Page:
The Unbearable Weight of Massive Talent! Starring Nicolas Cage as Nick Cage!
I went into this movie knowing nothing more about it than that. And I was vindicated in my advance presumption that pretty much everything you need to know about it is encapsulated in that summation. Is that a good thing or a bad thing? Much of your own personal assessment of that will depend, I suspect, upon what you think of Nicolas Cage as an actor and entertainer. And what you think of the current rather sorry state of American movies.
Our reactions to movies, of course, are never not about all the baggage we bring with us into the cinema (or however you watch a film), but that is amplified here. I am a big fan of Cage’s work when he is allowed to be honest and sincere; his performance in last year’s anti-revenge drama Pig may be his finest, most delicate, most considered yet. But much of his work in recent years has been in hyperbolic genre films and of a heightened sort (Color Out of Space, Mom and Dad), so much so that the phrase “Cage rage” has come to describe it, not without justification and almost entirely approvingly. This over-the-top onscreen persona is celebrated in many cineaste circles… and if that amuses you, I’m happy for you. But it annoys the shit out of me, and I don’t find it fun.
So here’s the best thing about Massive Talent, and the thing that made it palatable to me: it finds a balance between acknowledging Cage’s recent onscreen persona — the wild, stylized intensity he has become so lionized for — and recognizing the limitations that come with the more plausible neuroses and insecurities of an actual Hollywood movie star (or of any creative person, no matter how successful). Cage may be portraying a fictionalized version of himself here, but it’s a believable one, one that is not ruled by knee-jerk violence and unthinking anger, one that is sweetly vulnerable and endearingly flawed. (He has an ongoing imaginary conversation with his younger, more arrogant self that is now the only use of de-aging technology that I will accept.) One appearance Cage rage makes here is in an impromptu audition for a film role that the actor “Nick Cage” is desperate to get. It’s a funny scene because it is aware of how absurd, if also how iconic, “Cage rage” is.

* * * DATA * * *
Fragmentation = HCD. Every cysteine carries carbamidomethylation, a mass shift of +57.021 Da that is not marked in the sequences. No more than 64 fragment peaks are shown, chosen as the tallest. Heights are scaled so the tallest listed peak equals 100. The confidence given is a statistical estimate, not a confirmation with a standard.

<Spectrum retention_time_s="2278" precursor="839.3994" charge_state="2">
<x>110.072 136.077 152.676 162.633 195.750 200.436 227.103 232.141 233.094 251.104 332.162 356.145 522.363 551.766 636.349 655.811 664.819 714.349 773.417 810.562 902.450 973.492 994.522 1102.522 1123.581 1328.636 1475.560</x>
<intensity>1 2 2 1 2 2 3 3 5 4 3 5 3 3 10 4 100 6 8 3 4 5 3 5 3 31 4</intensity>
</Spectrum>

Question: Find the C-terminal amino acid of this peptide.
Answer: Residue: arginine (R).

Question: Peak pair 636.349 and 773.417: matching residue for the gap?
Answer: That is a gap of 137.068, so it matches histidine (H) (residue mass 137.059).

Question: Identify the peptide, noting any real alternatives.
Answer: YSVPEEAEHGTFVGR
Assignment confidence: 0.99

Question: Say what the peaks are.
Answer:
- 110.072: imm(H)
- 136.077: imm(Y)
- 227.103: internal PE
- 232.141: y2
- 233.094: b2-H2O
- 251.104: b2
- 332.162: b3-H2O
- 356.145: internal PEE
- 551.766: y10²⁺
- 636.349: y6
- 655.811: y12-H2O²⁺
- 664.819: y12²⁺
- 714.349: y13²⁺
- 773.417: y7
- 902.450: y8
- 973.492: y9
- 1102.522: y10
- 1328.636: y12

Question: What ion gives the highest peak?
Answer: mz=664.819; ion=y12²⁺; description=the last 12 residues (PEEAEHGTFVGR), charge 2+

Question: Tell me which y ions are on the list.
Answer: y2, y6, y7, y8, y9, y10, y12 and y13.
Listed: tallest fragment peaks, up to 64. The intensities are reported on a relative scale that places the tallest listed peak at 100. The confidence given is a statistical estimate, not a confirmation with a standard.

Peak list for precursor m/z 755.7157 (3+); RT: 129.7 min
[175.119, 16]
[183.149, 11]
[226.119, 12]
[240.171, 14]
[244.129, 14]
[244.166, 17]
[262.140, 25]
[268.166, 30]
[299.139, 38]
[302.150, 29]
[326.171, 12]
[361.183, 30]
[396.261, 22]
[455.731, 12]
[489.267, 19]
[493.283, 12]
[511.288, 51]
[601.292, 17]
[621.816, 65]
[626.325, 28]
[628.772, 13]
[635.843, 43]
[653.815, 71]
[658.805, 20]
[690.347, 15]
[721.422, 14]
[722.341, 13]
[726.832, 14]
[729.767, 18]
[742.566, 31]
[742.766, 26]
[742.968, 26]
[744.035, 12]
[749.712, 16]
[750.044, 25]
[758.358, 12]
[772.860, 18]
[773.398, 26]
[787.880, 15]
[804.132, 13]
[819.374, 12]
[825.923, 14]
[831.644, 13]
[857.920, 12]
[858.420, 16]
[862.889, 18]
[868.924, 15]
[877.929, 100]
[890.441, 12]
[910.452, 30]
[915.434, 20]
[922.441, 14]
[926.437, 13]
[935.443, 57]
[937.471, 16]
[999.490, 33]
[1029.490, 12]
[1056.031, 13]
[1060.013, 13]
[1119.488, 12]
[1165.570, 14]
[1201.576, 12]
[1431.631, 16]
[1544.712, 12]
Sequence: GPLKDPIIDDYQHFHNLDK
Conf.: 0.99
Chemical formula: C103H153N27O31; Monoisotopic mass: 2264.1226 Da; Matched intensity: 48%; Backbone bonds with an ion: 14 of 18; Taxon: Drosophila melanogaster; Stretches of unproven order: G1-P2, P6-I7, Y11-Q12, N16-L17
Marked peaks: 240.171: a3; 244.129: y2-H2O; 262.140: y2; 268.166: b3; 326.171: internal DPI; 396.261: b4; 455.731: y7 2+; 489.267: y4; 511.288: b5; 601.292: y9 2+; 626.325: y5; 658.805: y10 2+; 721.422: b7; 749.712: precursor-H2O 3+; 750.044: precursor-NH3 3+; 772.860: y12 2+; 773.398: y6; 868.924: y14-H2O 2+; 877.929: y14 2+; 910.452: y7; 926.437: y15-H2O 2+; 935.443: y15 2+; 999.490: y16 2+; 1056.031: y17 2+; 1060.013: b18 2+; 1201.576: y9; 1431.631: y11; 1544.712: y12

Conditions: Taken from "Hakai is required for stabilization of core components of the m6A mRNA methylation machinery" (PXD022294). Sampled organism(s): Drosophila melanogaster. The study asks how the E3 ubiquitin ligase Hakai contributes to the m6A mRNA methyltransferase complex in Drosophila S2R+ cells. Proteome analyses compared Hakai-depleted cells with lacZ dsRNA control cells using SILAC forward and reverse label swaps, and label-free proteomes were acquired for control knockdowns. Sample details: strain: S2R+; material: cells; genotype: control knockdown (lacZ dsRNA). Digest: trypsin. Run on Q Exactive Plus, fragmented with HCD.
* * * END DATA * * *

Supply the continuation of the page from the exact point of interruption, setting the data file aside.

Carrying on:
What The Unbearable Weight of Massive Talent — the title is definitely ironic — is about is the contrast between movies and real life. Because when “Nick” fails to get that much-needed role, he is forced to take the only other job that is seemingly on offer: attending the birthday part of a billionaire superfan for a cool $1 million. Except the billionaire is shady, of course, and Nick gets sucked into being a CIA informant to help bring the billionaire down for his crimes. So what we end up with is a clash between the badassery we expect characters played by a “Nick Cage” to be able to pull off, and the “reality” of what a pampered, coddled, privileged movie star is capable of.
This is where nothing about Massive Talent is the least bit unexpected. Toss a movie star into a life-or-death situation involving guns, kidnapping, and other high crimes, and, well, you’ll find anything that happens surprising only if you don’t already realize that actors are most definitely not the characters they play, and that movies are most definitely not real life.
Not that this is a documentary, either, of course. Film fans know that Nicolas Cage is Nic, not “Nick.” That Neil Patrick Harris (Downsizing, Gone Girl) is not his actual agent (as he plays here). That Sharon Horgan (Together, How to Build a Girl), who plays his ex, is not one of his actual five wives (four ex, one current); she’s only six years younger than Cage, not the 30 years his latest spouse is. That’s a level of male insecurity the movie doesn’t dare go near.
This is an amusing movie, but it’s also an instantly forgettable one, fueled by a self-congratulatory smugness that sees self-reference as the highest form of humor. And yet the best bits of this movie are the more sincere stuff: the scene-stealing Pedro Pascal (The Mandalorian, Wonder Woman 1984) as the billionaire, who loves movies and adores “Nick Cage”; Tiffany Haddish (The Card Counter, Like a Boss) and Ike Barinholtz (The Lego Movie 2: The Second Part, The Last Late Night) as the CIA agents who recruit “Nick.” There’s an unbearable weight to their tasks as straight men to Cage’s “Nick Cage.” They stoically endure the chore of winking at a thing without ever really challenging it.